Probably the worst time to look into what science says about health in retirement would be about a year and a half into such a change in lifestyle, since it’s a little late to panic, but let’s give it a try and see how depressing it might be. The word “delusion” turns up in one report from NPR, an organization that I once considered a friend. The Robert Wood Johnson Foundation and the Harvard School of Public Health conspired to poll pre- and post-retirees on how the former expect their health to be in retirement and how it is actually turning out for the latter.
Thirteen percent of pre-retirees say their health will be worse once they retire than it was during the five years prior to retirement, while 39% of actual retirees say that it is worse. This leads to snarky comments from some researchers, such as “the poll results look to me like a lot of that optimism was drawn from a deep well of self-delusion” and “Hello. That’s what getting older is eventually about. We’re all going to have serious health problems in retirement, and eventually really serious health problems.” Thank Jeff Goldsmith, a health care futurist and author of The Long Baby Boom: An Optimistic Vision for a Graying Generation, a book about aging baby boomers, for being so tactful. Jeff himself graduated from college for the first time in 1970, putting him, if I’m not deluding myself about my dwindling math skills, smack in the middle of the boomers he’s writing about. He is, in other words, entitled to his informed and evidence-based opinion. Damn.
In the same poll the pre-retirees were also more optimistic about how happy they’d be in retirement, with 5% saying they expected to be less happy, while 17% of post-retirees reported that in fact they were unhappier than in the preceding five years. Maybe they somehow managed to get a peek at the health portion of the same survey.
A metanalysis from 2013 might be reassuring to folks spending most of their day in front of a computer screen, such as…just to choose a random example…a lot of librarians. It found that while some retirees follow up on their good intentions by actually increasing their physical activity level, that still “did not make up for the loss of work-related physical activity, especially for those who previously worked in physically demanding occupations.” Based on that, for many of us simply getting vertical and not spending seven or eight hours glued to a monitor would qualify as a step in the right direction. Pacing while binge-watching something on Netflix could be seen as the equivalent of training for the Iron Man Triathlon.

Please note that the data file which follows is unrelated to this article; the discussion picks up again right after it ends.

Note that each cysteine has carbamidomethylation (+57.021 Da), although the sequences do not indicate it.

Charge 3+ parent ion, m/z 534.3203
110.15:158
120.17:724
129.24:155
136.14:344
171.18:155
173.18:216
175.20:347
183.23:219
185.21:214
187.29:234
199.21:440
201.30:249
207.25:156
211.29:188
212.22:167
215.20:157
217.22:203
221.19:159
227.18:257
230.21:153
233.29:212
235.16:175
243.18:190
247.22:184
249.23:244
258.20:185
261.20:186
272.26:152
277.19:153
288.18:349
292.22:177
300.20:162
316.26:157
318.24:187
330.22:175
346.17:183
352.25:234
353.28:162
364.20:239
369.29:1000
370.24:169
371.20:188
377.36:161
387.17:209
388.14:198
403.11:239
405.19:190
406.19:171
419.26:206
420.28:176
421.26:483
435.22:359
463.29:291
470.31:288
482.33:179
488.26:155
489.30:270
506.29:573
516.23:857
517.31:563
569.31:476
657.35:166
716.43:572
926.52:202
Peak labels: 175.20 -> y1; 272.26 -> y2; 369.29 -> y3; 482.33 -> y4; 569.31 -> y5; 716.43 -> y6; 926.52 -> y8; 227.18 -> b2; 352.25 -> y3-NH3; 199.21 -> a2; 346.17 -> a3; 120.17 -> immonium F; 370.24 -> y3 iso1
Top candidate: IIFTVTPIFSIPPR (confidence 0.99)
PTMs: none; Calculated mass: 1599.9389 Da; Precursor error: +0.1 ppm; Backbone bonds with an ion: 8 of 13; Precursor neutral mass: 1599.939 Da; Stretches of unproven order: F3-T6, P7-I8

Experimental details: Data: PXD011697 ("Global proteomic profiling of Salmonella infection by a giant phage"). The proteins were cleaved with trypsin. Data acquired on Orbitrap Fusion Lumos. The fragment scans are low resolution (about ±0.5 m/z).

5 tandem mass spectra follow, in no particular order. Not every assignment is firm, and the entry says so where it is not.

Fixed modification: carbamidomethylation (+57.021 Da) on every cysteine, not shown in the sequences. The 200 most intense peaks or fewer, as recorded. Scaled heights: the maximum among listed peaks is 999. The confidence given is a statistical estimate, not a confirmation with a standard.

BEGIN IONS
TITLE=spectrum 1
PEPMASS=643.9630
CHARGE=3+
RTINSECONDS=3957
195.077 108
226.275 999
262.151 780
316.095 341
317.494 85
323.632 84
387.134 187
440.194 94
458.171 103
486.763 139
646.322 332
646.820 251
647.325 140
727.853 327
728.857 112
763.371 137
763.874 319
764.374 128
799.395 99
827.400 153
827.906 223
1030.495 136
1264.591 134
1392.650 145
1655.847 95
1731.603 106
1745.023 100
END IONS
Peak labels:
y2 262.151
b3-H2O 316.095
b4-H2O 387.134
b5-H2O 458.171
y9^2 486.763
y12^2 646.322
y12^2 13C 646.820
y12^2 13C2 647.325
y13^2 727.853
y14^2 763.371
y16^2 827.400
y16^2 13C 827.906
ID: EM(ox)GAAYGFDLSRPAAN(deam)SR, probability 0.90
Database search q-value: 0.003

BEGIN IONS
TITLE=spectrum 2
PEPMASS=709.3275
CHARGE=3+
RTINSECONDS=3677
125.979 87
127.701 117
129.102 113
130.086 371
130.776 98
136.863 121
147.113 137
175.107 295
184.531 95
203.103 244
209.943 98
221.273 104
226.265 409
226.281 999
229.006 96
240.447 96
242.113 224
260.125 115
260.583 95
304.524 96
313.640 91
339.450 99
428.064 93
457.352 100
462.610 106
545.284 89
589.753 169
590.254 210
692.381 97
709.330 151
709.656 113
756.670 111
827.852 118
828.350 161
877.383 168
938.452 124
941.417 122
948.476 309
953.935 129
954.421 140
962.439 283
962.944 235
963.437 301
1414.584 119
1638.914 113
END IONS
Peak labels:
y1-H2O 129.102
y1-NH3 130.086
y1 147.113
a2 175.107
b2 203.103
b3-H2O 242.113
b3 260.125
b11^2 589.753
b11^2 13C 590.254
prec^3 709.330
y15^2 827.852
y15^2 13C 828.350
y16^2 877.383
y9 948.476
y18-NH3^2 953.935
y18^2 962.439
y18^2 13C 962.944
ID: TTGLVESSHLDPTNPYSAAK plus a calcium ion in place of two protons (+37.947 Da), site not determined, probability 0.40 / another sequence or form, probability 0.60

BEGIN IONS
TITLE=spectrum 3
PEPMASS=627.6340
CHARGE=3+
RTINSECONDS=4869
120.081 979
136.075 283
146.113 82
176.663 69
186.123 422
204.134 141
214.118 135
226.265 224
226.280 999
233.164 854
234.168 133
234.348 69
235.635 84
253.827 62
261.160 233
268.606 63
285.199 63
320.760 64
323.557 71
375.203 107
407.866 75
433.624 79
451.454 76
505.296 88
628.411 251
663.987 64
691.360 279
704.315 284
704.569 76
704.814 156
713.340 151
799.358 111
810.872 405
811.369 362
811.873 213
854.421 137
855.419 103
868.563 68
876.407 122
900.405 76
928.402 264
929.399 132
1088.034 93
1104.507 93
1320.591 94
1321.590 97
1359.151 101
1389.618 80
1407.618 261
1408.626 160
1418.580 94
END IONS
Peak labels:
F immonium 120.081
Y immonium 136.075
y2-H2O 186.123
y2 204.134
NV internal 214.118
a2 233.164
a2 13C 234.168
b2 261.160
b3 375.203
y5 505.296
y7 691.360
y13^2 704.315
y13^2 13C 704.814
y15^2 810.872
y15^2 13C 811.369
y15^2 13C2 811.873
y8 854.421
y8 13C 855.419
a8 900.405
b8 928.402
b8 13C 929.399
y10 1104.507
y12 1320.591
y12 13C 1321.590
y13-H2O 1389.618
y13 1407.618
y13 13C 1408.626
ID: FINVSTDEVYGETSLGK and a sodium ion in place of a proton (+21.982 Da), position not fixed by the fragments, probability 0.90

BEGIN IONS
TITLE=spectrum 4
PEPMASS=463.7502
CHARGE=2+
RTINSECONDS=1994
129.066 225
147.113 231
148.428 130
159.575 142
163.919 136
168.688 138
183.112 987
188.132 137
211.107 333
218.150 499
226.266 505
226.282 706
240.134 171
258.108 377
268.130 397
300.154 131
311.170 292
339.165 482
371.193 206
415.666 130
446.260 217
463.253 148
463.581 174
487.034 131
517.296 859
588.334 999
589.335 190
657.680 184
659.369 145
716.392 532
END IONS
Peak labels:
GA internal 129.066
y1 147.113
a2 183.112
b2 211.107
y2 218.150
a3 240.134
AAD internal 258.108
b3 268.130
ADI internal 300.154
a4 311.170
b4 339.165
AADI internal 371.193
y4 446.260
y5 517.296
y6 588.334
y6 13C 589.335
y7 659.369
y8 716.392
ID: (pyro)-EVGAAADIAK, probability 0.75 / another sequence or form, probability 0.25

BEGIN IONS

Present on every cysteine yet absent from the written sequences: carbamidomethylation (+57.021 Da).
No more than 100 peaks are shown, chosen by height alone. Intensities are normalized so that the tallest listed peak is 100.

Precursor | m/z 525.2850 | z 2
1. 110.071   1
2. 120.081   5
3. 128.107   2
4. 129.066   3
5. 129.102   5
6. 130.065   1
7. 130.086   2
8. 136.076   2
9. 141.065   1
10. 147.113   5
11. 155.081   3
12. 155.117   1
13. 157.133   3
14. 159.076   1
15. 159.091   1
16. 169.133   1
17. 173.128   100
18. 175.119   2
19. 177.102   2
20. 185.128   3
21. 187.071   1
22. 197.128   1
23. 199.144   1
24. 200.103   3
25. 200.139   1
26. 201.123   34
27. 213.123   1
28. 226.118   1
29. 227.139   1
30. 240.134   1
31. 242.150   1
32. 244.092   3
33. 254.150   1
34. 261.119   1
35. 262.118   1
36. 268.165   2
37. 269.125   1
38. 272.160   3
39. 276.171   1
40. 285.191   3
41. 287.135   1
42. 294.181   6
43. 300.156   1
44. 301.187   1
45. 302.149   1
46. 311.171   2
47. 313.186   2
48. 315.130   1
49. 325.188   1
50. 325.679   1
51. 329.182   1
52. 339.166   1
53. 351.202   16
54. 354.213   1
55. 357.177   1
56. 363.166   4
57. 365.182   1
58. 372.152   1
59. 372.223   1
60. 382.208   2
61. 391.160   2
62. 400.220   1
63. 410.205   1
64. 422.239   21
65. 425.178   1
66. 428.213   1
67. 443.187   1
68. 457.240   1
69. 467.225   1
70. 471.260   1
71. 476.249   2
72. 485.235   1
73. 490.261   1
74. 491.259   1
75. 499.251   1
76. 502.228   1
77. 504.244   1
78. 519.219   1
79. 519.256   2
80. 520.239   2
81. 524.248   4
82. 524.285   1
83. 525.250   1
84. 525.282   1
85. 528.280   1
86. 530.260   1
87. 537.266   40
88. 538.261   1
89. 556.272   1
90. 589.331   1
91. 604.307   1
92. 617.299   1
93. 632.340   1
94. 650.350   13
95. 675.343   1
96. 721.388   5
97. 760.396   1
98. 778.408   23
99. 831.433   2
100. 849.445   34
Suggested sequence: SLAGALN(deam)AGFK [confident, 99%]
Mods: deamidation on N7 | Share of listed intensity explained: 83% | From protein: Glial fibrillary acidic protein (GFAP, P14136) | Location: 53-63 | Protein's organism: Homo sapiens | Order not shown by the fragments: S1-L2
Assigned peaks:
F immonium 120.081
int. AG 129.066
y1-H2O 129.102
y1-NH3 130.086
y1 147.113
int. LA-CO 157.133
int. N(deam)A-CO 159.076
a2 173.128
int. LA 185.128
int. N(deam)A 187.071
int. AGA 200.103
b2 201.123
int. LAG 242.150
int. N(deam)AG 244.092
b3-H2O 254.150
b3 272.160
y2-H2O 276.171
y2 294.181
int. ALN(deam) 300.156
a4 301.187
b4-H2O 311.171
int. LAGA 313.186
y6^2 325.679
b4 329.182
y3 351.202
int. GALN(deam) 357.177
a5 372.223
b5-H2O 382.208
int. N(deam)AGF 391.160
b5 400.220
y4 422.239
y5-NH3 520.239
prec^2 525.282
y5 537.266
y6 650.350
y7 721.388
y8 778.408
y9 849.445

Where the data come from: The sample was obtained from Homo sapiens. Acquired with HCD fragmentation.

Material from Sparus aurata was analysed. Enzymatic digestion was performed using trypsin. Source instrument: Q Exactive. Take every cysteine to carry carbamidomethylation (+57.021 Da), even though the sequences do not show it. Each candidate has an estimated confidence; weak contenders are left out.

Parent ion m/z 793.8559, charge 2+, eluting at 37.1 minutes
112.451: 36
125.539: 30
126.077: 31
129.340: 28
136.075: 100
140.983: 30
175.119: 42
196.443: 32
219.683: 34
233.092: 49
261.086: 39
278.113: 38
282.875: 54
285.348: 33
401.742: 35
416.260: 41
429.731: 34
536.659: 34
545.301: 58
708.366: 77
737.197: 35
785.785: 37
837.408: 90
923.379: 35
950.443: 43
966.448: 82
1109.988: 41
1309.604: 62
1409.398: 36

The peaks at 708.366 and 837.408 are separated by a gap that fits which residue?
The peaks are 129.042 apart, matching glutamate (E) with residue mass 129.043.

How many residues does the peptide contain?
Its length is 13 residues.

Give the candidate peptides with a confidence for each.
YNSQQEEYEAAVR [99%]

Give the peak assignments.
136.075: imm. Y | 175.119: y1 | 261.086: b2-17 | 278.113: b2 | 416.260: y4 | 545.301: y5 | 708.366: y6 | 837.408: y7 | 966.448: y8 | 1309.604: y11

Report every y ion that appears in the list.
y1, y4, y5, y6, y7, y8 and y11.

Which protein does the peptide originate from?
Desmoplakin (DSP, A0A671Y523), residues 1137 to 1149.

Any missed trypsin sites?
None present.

Even strenuous exercise such as that can’t delay forever the downward march of the line on life’s graph, as our friend Jeff Goldsmith suggested earlier. What about that? Any progress in delaying the inevitable final exit? A search on the term “anti-aging” in Google turns up an amazing number of creams (one even endorsed by the interesting Dr. Oz) guaranteed to remove/control facial wrinkles. Now this would be intriguing if a high percentage of elders died of facial wrinkles, but that doesn’t seem to be the case, so a little more digging was required.
“Extending life” seems to be the term that succeeds in Google, producing a number of hits that appear to range from science to sciency to the domain of Professor Marvel, who is (spoiler alert) the Wizard of Oz (not the same as above, probably), and also the snake oil selling counselor to Dorothy. You’ll find seven ways to extend life as well as the possibility that humans could live 500 years or 800 years…take your pick. It could be gene manipulation or it could be dietary or it could be a pill or it could be as simple as closing the shutoff valve and opening the drain at the bottom…wait…. That last one seems to be to extend the life of your water heater, which was mixed in with the human longevity articles along with one for extending the battery life of your IPod and another to extend the life of your dog. Useful if you do pass 150 and beyond but not directly pertinent.
In what appears to be real science, David Sinclair of Harvard reported that his research team “had been able to drastically reduce the functional ‘age’ of muscle tissue. Treating the mice with the metabolic co-enzyme NAD+ effectively reversed the aging process within the skeletal muscle by increasing muscle tone and producing effects similar to eating a healthy diet and exercising.” While human testing is now ongoing, the original laboratory and specimens are inaccessible since the newly muscular mice overthrew their masters and have blockaded the doors. Negotiations are taking place via Twitter, which the mice quickly became as adept at as most human users.